I then come across this food vendor at the far end corner of the food court which seems to be very popular among the locals. Rows upon rows of customers on plastic stools are over spilled on the walking path and waiting patiently, mesmerised by the lady boss busy preparing plates upon plates of Banh Beo Hue behind the counter. A Chinese-speaking local saw us sticky-beaking and invited us to pull up a stool to join them for a plate of Hue specialty. The mini steamed rice flour cake is sticky and chewy, it reminds me of the translucent prawn dumpling skin at yum cha. The rice cakes are naturally tasteless, so it is usually served with dried shrimps, cilantro and a good dash of fish sauce. Our friendly lady must have ordered the ‘special’ Banh Beo Hue for us which also comes with fish balls, a thin slice of Cha (the white one), which is steamed sausage, and Nem (the pink one), a cured meat made from pork rind which has a sour acquired taste.
By the time we finished our Banh Beo Hue, there is already a group of locals waiting to take over our seats. We soon found ourselves joining our friendly lady again and another big group huddling over a drink stand a few stalls down that only serves Che, a sweet sticky local dessert drink.
The tri-colour Che Thap Cam is an eclectic of mix of different ingredients including tapioca, green cendol, sweet corn, coconut milk, roasted coconuts and some other unidentified chewy goodness before sealed with an inch thick of crushed ice on top. Spoon dug in, we excavate and testing all different textures in one glass, a nice fun drink for a hot afternoon.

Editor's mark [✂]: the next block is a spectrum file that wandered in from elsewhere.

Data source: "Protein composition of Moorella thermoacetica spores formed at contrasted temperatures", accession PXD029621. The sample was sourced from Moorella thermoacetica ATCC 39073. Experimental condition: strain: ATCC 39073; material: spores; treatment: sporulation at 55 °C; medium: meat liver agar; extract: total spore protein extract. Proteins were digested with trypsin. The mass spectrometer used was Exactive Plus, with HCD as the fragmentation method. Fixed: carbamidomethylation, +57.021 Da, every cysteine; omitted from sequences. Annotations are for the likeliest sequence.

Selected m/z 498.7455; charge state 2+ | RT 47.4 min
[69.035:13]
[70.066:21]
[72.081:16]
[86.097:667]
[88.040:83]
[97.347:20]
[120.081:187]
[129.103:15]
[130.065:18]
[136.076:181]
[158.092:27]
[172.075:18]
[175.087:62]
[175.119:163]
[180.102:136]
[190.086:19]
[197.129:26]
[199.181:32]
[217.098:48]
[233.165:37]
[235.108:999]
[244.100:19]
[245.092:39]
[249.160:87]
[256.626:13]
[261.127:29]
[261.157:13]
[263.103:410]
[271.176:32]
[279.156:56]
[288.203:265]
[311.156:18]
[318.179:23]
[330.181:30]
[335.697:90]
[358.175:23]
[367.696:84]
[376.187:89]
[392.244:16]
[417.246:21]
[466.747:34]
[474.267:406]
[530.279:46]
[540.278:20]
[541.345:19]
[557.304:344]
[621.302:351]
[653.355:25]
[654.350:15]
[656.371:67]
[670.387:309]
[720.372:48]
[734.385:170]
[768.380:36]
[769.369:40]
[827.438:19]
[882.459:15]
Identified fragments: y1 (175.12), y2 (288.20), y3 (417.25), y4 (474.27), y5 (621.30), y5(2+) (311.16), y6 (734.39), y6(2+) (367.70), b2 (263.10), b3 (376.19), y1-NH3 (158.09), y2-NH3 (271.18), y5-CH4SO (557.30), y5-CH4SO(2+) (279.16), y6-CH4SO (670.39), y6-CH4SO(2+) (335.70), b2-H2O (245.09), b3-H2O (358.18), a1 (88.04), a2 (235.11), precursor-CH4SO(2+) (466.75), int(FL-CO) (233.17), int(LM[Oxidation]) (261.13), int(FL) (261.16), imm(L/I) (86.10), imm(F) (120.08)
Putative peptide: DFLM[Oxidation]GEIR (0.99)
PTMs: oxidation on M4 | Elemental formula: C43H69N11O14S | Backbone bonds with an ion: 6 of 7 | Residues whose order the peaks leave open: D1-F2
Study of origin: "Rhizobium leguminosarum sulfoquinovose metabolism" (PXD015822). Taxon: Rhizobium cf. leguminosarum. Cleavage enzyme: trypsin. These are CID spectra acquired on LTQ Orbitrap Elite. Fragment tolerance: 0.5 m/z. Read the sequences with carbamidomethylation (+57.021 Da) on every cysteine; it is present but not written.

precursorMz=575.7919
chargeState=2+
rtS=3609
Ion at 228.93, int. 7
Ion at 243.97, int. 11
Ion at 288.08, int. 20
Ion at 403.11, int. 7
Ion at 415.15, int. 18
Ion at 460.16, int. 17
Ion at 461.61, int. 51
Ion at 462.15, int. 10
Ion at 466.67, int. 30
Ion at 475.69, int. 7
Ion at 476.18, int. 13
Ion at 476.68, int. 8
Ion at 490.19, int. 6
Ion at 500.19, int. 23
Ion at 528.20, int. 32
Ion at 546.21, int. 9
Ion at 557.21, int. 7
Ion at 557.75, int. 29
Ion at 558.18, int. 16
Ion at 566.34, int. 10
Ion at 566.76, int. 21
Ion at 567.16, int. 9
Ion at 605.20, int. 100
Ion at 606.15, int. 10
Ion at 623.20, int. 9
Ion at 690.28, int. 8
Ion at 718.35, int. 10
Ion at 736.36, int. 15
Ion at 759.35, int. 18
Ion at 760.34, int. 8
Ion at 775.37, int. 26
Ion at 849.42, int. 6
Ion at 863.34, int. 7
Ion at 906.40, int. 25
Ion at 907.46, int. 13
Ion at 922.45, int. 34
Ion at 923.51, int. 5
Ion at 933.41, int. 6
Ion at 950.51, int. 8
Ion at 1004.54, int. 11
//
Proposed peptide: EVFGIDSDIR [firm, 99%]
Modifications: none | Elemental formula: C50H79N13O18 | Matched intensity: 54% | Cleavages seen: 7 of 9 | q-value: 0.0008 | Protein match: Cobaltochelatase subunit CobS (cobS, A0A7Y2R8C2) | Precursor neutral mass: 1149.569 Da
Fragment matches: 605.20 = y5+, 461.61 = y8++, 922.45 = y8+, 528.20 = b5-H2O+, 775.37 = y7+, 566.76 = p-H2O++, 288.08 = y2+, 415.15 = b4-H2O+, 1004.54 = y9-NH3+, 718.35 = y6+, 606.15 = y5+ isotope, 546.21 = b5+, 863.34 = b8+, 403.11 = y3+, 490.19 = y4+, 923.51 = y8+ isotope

I’ve been warned about the heavy traffic in Saigon, especially the heavy fleet of motorbikes zooming past us. It didn’t take me long to get used to the constant honking and beeping for no particular reason. According to statistic, there are average 4 people die in car accidents per day in Saigon, especially hit by the motorbikes. Which also makes one think twice before take a plunge and cross the busy streets, but unfortunately that’s also the only way you will make progress in Saigon. I can’t help but feel vulnerable like being inside the Frogger arcade video game. Eventually I got the hang of the rhythm, follow the instinct and walk out the streets slowly without any sudden movements will ensure motorists understand your directions and veer around you appropriately.
We decided to follow the route which allows us to check out a few of the tourist attractions, but disappointingly most of the museums are shut during lunch hour. We got approached by rickshaw drivers who will let you know that the museum you are going to check out is closed and recommend another place that is still open and will take you there in their rickshaws of course. If that’s not convincing enough, they will soon pull out an autograph book that is filled with testimonials written by tourists from all over the world that have used their services. Once I’ve mentioned I am from Australia, he will instantly flipped to a page written by another tourist from the same country. As professional as it may sound, I am afraid I have to decline and prefer to walk.
We only managed to check out the War Remnant Museum after a short wait outside the gate. A good excuse for us to pull up another stool under the tree, sipping an icy cold Vietnamese Ice coffee to beat the muggy air. The museum itself is small but very informative with lots of artifacts and photographs from the Vietnam War. The museum does get very hot inside with no air conditioning except a few big fans which simply circulating the hot air around. It is well worth it to check out the museum, but I can assure you that pork chop and offals are the least thing you want on the dinner menu after seeing all the gruesome photographs with gory details.